John Wolcott, passionate advocate for Albany Pine Bush, dies

A founding member of Save the Pine Bush in 1978, Wolcott was a month shy of his 91st birthday when he passed away Thursday

ALBANY — John Wolcott, a passionate long-time defender of preserving the Pine Bush ecosystem, self-proclaimed Albany historian, and thorn in the side of developers and government officials for decades, died this past week. Wolcott, a founding member of Save the Pine Bush in 1978, was a month shy of his 91st birthday when he passed away Thursday.

His paid obituary said he was “a true Renaissance man,” who was also a calligrapher and learned the Dutch language to study old Albany records. “He was an all or nothing person, which sometimes caused him trouble,” it said.

Wolcott, as part of Save the Pine Bush, fought myriad development proposals over the decades in the sensitive pine barrens that stretch across the city of Albany, Colonie and Guilderland. The Albany Pine Bush Preserve is currently 3,350 acres and is a rare inland coastal pine ecosystem that is one of fewer than 20 left in the world.

One of Wolcott’s and the group’s victories was after it fought SEFCU’s plan to build its headquarters on New Karner Road in the 1980s. A judge ultimately found it had been built without the proper environmental review, which set the stage for a land swap aided by the state that put the SEFCU (now Broadview) headquarters just outside the Harriman campus. The New Karner Road SEFCU building was turned into the Pine Bush’s Discovery Center.

On the 25th anniversary in 2003 of the environmental group’s founding, Wolcott rhapsodized about his parents taking him to the Pine Bush when he was a small child and being mesmerized by the land’s sand dunes and pine trees.

“I never got over it,” he told the Times Union.

In just one example of his advocacy, Wolcott did research on land under a proposed tract of 13 houses in Guilderland in 1989, saying it featured the last unpaved section of the original King’s Highway, once a major route to the western frontier of the state and dating back to at least 1660. He also said the land held the ruins of a 1790 tavern.

When the Albany Common Council narrowly approved rezoning 46 acres off Rapp Road for commercial use in 1999, Wolcott got into a heated argument with a consulting engineer to the project’s developer at the meeting.

While Wolcott’s name was on many legal challenges to government-approved development, some of the legal cases were not successful, such as trying to stop construction in the early 2000s of the 152-unit Avila Senior Residential Housing project, which was built on 30 acres along Washington Avenue Extension. Most recently Save the Pine Bush sued the town of Guilderland in an attempt to stop the construction of the region’s first Cotsco Wholesale; private residents have taken up the cause and brought a third suit this past summer.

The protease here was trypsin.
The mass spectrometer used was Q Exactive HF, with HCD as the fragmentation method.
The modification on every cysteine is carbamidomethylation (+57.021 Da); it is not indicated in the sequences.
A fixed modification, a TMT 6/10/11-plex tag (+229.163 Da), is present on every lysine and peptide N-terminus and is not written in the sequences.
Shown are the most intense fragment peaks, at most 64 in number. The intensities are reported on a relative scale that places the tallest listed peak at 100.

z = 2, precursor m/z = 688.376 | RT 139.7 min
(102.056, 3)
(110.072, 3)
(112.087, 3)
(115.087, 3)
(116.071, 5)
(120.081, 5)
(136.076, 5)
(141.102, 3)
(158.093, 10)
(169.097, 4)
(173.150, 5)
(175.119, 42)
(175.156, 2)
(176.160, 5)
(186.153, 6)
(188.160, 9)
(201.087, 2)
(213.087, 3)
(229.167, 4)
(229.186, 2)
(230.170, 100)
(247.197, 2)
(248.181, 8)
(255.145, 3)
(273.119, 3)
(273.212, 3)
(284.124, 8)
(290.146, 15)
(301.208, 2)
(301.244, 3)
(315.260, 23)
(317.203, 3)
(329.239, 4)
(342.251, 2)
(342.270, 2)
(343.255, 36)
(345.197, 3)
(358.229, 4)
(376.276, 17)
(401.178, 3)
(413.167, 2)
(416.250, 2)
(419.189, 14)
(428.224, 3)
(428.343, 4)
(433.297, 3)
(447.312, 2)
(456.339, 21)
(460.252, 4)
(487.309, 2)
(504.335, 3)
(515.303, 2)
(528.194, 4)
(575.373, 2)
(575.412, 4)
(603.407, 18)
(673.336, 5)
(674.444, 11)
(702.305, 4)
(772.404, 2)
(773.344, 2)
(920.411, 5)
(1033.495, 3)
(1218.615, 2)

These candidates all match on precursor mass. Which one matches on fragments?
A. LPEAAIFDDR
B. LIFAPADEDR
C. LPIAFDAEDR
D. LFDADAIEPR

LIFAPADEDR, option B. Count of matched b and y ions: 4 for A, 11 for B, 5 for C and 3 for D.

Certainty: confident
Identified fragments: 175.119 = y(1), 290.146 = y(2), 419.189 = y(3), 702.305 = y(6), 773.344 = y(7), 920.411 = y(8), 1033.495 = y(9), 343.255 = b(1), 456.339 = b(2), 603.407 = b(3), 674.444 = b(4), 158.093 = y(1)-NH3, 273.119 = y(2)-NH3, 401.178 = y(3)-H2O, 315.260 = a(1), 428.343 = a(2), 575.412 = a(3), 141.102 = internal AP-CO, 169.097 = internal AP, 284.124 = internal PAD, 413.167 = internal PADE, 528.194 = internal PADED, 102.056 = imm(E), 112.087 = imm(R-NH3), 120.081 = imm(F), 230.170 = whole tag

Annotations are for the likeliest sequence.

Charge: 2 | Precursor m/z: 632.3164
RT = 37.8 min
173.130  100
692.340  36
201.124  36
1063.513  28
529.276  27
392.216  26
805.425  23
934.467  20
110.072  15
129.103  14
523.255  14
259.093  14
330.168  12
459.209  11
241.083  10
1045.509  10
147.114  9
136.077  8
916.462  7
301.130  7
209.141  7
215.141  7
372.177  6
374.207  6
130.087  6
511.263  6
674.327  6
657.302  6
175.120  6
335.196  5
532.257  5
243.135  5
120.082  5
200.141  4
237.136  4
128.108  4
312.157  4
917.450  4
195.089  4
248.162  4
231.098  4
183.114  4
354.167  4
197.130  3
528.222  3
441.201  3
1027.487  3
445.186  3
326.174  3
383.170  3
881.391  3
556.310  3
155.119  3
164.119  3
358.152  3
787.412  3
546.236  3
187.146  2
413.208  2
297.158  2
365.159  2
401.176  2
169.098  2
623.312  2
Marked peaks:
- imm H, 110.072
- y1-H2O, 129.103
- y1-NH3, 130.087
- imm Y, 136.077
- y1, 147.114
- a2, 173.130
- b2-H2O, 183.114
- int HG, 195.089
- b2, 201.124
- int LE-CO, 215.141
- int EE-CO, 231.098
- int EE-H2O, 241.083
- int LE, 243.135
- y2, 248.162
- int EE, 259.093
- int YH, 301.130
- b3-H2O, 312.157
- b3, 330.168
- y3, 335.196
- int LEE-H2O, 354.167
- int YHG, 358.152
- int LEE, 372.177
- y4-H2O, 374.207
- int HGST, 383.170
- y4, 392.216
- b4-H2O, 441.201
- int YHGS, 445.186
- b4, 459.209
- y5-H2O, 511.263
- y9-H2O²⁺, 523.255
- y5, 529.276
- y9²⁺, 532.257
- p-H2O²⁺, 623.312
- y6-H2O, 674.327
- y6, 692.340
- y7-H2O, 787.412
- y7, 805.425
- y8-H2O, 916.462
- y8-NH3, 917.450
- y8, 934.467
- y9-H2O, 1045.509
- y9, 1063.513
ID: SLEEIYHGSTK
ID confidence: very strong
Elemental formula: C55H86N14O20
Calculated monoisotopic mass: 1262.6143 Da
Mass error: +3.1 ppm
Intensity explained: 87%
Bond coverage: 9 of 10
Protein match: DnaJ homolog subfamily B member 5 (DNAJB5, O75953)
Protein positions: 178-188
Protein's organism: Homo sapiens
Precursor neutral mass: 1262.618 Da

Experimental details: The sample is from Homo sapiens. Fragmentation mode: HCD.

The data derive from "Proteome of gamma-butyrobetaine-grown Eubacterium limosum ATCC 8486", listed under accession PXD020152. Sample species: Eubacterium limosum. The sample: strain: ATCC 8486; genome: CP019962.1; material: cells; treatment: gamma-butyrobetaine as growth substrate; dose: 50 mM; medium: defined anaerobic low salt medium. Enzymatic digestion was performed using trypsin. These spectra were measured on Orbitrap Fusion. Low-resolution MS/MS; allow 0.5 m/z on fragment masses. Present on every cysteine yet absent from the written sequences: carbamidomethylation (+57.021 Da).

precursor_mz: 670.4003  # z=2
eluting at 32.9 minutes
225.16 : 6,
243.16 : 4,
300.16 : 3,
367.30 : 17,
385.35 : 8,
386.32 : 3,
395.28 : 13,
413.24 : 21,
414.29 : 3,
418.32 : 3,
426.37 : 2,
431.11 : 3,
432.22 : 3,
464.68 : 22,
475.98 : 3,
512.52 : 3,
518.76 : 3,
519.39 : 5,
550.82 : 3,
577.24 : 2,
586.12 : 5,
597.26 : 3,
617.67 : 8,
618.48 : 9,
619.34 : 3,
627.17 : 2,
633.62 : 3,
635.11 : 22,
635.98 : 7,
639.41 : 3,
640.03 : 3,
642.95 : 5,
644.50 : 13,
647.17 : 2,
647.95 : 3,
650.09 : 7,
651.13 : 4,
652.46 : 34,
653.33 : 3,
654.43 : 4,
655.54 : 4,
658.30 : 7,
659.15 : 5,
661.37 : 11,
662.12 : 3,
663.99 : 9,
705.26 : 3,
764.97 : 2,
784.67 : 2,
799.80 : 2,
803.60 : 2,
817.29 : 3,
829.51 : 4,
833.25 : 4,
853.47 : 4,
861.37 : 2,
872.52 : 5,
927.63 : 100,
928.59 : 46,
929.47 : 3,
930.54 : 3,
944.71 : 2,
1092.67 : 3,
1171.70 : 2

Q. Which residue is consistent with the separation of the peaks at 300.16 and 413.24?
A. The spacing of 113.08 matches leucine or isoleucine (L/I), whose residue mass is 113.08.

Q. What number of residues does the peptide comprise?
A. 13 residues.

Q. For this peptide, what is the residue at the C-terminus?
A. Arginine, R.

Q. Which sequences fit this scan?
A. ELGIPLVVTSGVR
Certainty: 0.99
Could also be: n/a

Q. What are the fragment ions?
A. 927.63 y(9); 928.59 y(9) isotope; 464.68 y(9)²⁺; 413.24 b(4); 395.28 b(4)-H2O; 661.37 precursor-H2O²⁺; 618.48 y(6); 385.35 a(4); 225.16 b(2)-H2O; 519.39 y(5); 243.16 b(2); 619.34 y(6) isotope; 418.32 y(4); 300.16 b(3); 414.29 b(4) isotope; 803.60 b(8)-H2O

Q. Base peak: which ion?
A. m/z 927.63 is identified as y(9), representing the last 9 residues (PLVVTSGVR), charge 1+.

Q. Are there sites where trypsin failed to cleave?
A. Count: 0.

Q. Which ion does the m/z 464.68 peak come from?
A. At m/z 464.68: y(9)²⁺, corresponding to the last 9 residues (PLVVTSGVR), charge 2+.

In the oldest mention of Wolcott in the Times Union digital archives, he was leading a small expedition into the Pine Bush in 1988 to learn about the Karner blue butterfly, a native species to the Pine Bush; five years later, in 1993, the Karner blue was declared an endangered species by the federal Department of Interior.

Wolcott noted the butterfly’s entire life cycle is dependent on the lupine plant, which is native to the Pine Bush. “If you don’t have one, you don’t have the other,” he said 35 years ago.

In 2001, Wolcott was presented with a state Assembly resolution honoring his accomplishments.

Don Rittner, a Schenectady historian, wrote a tribute to Wolcott on Facebook saying, “To some a fault, he never compromised his principles, fought the hard fight.”

“John could walk anywhere in downtown Albany and tell you what was under your feet. He was an archeologist, the best damn historian, and a walking encyclopedia on local history,” Rittner wrote.

Two years ago, Wolcott and his wife suffered a devastating loss when their home on Sheridan Avenue was heavily damaged in a fire — with Wolcott’s treasure trove of books, documents, maps and research destroyed. They luckily were away at the time. “On this date, May 23, 2021, our house burned to the ground,” Wolcott posted on Facebook a few months ago. “Thanks be to God that we were not home.”

Wolcott’s obituary noted he also helped establish the Bozenkill Preserve in Altamont; saved the Stanford house in Schenectady and the Schoolcraft house in Guilderland, and mapped out all of the Dutch barns in Guilderland, Altamont, and Berne areas. His research and advocacy also helped to protect 48 Hudson Ave., built in 1728 and considered Albany’s oldest standing structure.

Wolcott is survived by his wife, Linda Becker, as well as many family members.

Family and friends are invited to attend memorial services on Saturday at 10 a.m. at St. Michael’s Episcopal Church, 49 Killean Park, Colonie. His obituary notes contributions in Wolcott’s memory can be made to St. Michael’s Church, 49 Killean Park, Albany NY 12205, or Save the Pine Bush, care of Lynne Jackson, 223 South Swan Street, Albany NY 12202.

Source: Albany Times Union, August 20, 2023.